Visiting the former Methodist - now United - Church, Locust Hill, Markham, Ontario: 19th century Gothic solidity
This item may be of interest
With a striking rose window
This solid, building, executed in Gothic style, dates from approximately 1890. Thus, as one might expect with this style, which underwent somewhat a revival in the 19th century, we see pointed arches in profusion at windows, and flying buttresses. Overall, even at this small building, there is a strong sense of solidity.
Interestingly, the main entrance doorway departs from the pointed Gothic arch pattern of the rest of the building by being rounded in shape instead.
A particularly striking feature at this building is a rose window, which in architectural terms draws ultimately from Medieval Gothic influence. (I have supplied, right, a diagram of a rose window, taken from a 19th century architectural manual.)
Over Highway 7 opposite Locust Hill United Church is a cemetery which predates the building. this cemetery was already in use in about 1843. Included among prominent family names of people buried in the United Church cemetery here are members of the Reesor family, for whom a local road is also named, who were of Bernese Swiss extraction (1).
A local member of the Reesor family is said to have possessed a number of locust trees on the property, and this is how the name of the hamlet materialized.
Prior to the organization of the United Church in the 1920s, this church building belonged to Wesleyan Methodists (2).
Locust Hill United Church, and the hamlet of Locust Hill for which it is named, is located in the south-eastern corner of Markham, in Ontario's York Region, at 7668 Highway 7 East, Locust Hill, Markham.
The settlement of Locust Hill came into existence in about 1799. Prior to the suppression of a railroad stop in Locust Hill, the hamlet was relatively thriving as a community. With the huge expansion of Markham in recent years, I wonder whether the eventual destiny of Locust Hill is to become an urban suburb of Markham?
February 23, 2016
(1) See also: http://reesorfamily.on.ca/ Many of Ontario's European pioneer residents first came to North America via the United States / the 13 Colonies, prior to American Independence.
(2) See also: http://geneofun.on.ca/cems/ON/ONYOR14799
Some sourcing: Wikipedia
Also worth seeing
In Locust Hill itself, a few hundred metres to the west of Locust Hill United Church, is a pioneer memorial cairn in honour of the Reesor (originally Rieser) family from Switzerland, of Mennonite persuasion, who in the 18th century sought freedom of conscience in North America.
Also in Markham, i Markham Museum (distance: 6.9 kilometres) incorporates an Historic Village; its archives have strengths in local history.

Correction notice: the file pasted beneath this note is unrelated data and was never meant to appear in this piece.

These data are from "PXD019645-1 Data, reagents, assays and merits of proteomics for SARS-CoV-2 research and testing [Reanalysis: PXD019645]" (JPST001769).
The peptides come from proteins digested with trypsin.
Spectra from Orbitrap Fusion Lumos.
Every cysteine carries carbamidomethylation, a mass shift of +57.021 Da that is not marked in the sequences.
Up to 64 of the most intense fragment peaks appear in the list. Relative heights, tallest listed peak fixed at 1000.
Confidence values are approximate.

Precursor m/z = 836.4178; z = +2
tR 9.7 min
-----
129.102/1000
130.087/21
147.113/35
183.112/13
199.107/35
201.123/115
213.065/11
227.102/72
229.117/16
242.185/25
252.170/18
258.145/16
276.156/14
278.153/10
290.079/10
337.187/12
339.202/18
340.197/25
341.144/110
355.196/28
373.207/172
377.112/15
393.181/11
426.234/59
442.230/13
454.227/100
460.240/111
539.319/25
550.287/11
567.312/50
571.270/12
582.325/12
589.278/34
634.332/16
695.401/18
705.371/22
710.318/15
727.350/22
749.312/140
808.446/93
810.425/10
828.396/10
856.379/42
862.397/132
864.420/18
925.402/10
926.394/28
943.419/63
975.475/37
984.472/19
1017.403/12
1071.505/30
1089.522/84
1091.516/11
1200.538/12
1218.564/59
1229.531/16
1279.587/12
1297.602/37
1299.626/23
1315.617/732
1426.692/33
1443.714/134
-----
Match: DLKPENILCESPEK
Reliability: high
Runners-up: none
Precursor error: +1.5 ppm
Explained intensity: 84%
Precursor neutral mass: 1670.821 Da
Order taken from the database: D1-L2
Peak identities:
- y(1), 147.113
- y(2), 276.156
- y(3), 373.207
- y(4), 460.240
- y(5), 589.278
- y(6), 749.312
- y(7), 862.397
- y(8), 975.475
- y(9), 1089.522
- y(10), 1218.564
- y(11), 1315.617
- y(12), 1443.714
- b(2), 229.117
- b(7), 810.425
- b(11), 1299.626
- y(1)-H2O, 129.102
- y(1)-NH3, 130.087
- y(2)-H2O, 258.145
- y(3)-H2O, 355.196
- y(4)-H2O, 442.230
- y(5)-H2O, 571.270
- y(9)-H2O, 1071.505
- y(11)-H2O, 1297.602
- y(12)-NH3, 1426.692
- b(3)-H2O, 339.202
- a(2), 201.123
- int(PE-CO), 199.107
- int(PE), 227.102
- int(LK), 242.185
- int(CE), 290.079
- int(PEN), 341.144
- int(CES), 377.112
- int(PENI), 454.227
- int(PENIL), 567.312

How to get there: Air Canada, flies to Toronto Pearson Airport, with wide North American and other connections, from where car rental is available. (Distance from Toronto Pearson Airport to 7668 Highway 7 East, Locust Hill, Markham: 46.9 kilometres). Please note that some facilities may be withdrawn, without notice. Please check with the airline or your travel agent for up to date information. You are advised to refer to appropriate consular sources for any special border crossing arrangements which may apply to citizens of certain nationalities.
MJFenn is an independent travel writer based in Ontario, Canada
Other of my hubpages may also be of interest
- Visiting the Zion Schoolhouse, North York, Ontario: throwback to rural education in the Victorian er
This striking, formerly rural schoolhouse was originally situated in the Ontario locality of L'Amaroux, where farming families would send their children. L'Amaroux was subsequently absorbed into North York, which, as is widely known, was itself...
- Visiting Ontario's Gibson House at Willowdale: local roots and memories of exile
Once a quiet country area close to historic Yonge Street, Willowdale is now part of Toronto, following the incorporation in recent years of North York into Toronto's Metropolitan area. When David Gibson built the house which is now a local...
- Visiting the historic Erskine Church: memories of 19th century Pickering, Ontario
In the Durham Region's Pickering, the Erskine Church serves as a link of continuity with the city's past. 19th century origins Already by 1954, the church building's centenary was being commemorated. An historical booklet was issued for this...
- Visiting Ajax, Ontario: Rural Gothic Revival architecture, at Post Hill House
This rather pleasing house at 132 Kingston Road West is the sole surviving example in Ontario's Town of Ajax of Rural Gothic Revival. 19th century background 'Rural' it certainly was in what is now Ajax: previously, the town of Pickering was...
- Visiting Bergholz, New York: German heritage since 1843
In the centre of the village, a stone monument bears a plaque inscribed: 'BERGHOLZ GERMAN LUTHERAN SETTLEMENT FOUNDED OCT. 12 1843'. And German Americans, mainly Lutheran, have been there ever since. The monument is situated on a green,...